This is my personal daily “go-to” Tarot spread because of the many ways it can be interpreted—spiritually, emotionally, physically, intellectually, or, as a rule, a combination of these. It’s also a spread that can be read from the top down, from the bottom up, and even diagonally. I’ve mentioned laying down this spread in a number of previous posts, but we haven’t actually gotten down to the actual nitty-gritty of this layout, or of the significance of the cards and columns. So today, we’ll explore the spread in greater detail.
First, following the kabbalistic “lightning bolt” pattern of Creation, the cards are dealt face-up in the following sequence:
The respective meanings of the cards are generally considered to be:
1. The spiritual world: The querent’s highest spiritual aspirations. Also, the “key” or “crowning” spiritual influence in the querent’s life: for lack of a better term, the “God card.”
2.Wisdom: Spiritual potential realized through personal initiative. The card of anointing and of the Sonship. Also, a long-term outcome, most likely not yet foreseeable.
3. Understanding: Spiritual limitations and restrictions upon the querent. The card of the Shekinah, the sprit made manifest in man. Also, a shorter-term outcome, possibly foreseeable.
4. Mercy: Generosity, prosperity, constructive influences in general. Also, financial success.
5. Severity: Harshness, anger, destructive influences generally. Also, use and misuse of power.
6.Beauty: The true “Self,” the heart of the matter, the intersection of Divine will and human aspiration. Also, achievements of the present day.
7. Victory: Love, passion and enthusiasm, the querent’s emotional state. Also, romance and relationships.
8. Splendor: Communication, creativity and intelligence, the querent’s intellectual state. Also, work and career.
9. Foundation: Intuition, psychic receptivity, the querent’s unconscious state. Also, dreams and visions.
10. The material world in all its manifestations: The querent’s physical state, and the world he inhabits. Also, family matters.
Besides being read in numerical sequence, in either direction, the cards can also be interpreted by grouping, with the top three cards representing spirit, the next three representing emotions, the following three representing intellect, and the last card representing materiality. Also, as with the Tree of Life itself, the three pillars (of Mercy, Mildness and Severity) lend other ancillary meanings to the cards that can be complimentary or contradictory.
For the sake of exercise, we’ll lay down a sample spread to see if we can’t divine an overarching narrative using the suggested interpretations here. As we’ve seen previously, the more frequently and devotedly we “work” with the cards, the more clearly and articulately they will come to “speak” to us after their own fashion. Here are the cards that decided to make an appearance today:
First, we notice that there is no preponderance of cards of any one suit here, though three Cups and four Trumps—as opposed to only one each of Pentacles, Swords and Wands—suggests an element of Divine guidance at work here (the Major Arcana), and that our success in the matter at hand may depend upon our receptivity (Cups) to said guidance. In addition, we count six cards upright versus four reversed, which suggests that the spiritual currents are generally flowing in our favor today, though perhaps not overwhelmingly.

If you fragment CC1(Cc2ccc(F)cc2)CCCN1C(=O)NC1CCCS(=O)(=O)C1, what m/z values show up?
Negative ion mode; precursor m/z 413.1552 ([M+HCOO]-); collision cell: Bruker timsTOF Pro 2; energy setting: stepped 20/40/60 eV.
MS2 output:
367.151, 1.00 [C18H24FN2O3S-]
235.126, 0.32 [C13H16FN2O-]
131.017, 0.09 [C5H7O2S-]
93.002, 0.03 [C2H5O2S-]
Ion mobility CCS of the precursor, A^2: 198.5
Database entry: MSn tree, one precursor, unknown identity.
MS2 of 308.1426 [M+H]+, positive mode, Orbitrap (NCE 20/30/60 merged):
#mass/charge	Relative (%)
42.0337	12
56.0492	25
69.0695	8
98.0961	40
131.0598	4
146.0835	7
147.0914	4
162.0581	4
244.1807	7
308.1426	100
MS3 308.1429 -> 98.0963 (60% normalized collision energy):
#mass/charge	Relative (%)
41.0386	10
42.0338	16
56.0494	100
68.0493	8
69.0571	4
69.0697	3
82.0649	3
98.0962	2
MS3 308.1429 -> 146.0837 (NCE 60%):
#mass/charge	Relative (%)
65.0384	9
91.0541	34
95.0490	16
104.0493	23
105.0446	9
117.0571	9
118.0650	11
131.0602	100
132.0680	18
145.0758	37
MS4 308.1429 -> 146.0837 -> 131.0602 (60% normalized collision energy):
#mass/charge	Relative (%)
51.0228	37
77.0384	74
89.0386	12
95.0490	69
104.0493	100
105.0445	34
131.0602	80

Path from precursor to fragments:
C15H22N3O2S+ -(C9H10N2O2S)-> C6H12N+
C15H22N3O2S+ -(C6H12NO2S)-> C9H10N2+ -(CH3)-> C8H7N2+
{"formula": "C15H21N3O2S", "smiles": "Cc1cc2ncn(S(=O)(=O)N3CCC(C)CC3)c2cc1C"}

We’ll start by examining the cards individually, looking for additional associations and attributes along the way:
1. Four of Cups reversed. In a spread, the sight of upside-down cups typically speaks to matters of unrequited love, unbalanced emotions, self-pity and remorse, and literally, “crying over spilt milk” (see the card that follows the Four in the suit of Cups for the archetypal representation of this). The Four, when reversed, however, can carry some positive significance. Upright, the card conveys a sense of boredom, of world-weariness, or perhaps a refusal to “get off our butts” and “drink in” all that the world has to offer us. In the “God card” position—the position that represents our .highest spiritual aspirations—it suggests a deep-seated desire to get out of our rut, to break free from the daily routines that no longer satisfy us, to apprehend anew the blessings that have been given us, and to embark upon new ventures and to discover new vistas. The querent admits that this has been decidedly true for him—it’s a big reason why he started this blog!
2. King of Cups opposite 3. The Lovers. As the one court card that literally “walks on water,:” the King signifies works made manifest through the power of faith. Being of the suit of Cups, he prefers a receptive environment that allows him to “go with the flow” instead of “swimming against the tide.” Out of his element, however, he can be as a “fish out of water” as signified by the medallion he wears around his neck, and ill aspected, he can represent the psyche torn from its moorings. Paired opposite The Lovers (which is governed by Gemini, the Twins), it suggests that a choice is confronting the querent—a fork in the river, as it were—and that a decision must be made before the matter at hand can be resolved. Just as Eve in the Garden was given a choice between abiding the serpent’s charms or the Lord’s commandments—and chose unwisely—so too the querent is faced with a choice, the implication being that he should listen to the Divine voice inside his psyche and turn away from the short-term temptations of the material world: Alms before apples, in other words. In practical application, it could mean that the querent should consider exerting a bit more self-discipline in his life, and be cautious of indulging himself in things that may distract him from the objectives he wishes to achieve. Our querent freely admits to having a vain and narcissistic side of his personality that doesn’t always want to face up to the limitations and responsibilities of adulthood, so, point taken.